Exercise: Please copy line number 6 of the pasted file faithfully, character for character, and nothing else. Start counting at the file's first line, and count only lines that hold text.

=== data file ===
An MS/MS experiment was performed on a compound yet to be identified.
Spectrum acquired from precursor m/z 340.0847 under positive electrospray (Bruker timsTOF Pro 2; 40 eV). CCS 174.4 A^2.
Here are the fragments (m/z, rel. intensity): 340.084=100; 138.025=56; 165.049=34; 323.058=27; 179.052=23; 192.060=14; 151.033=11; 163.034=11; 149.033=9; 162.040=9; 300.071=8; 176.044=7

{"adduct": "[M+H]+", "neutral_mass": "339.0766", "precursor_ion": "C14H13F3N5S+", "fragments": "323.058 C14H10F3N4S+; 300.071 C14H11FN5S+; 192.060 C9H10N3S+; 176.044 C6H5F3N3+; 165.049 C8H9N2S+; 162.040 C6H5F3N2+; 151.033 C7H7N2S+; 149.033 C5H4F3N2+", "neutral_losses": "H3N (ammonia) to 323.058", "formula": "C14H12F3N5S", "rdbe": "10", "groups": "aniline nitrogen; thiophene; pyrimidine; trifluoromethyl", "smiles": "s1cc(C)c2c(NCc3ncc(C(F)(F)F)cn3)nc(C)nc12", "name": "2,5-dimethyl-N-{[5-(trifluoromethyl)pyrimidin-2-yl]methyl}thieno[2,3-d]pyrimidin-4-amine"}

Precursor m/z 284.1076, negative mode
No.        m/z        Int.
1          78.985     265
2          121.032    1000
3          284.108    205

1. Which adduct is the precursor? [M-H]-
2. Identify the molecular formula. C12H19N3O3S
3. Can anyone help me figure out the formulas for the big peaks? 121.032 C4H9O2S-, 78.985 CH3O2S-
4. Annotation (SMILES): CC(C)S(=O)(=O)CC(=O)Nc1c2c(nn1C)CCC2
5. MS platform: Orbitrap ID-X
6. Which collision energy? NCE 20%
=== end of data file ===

No.        m/z        Int.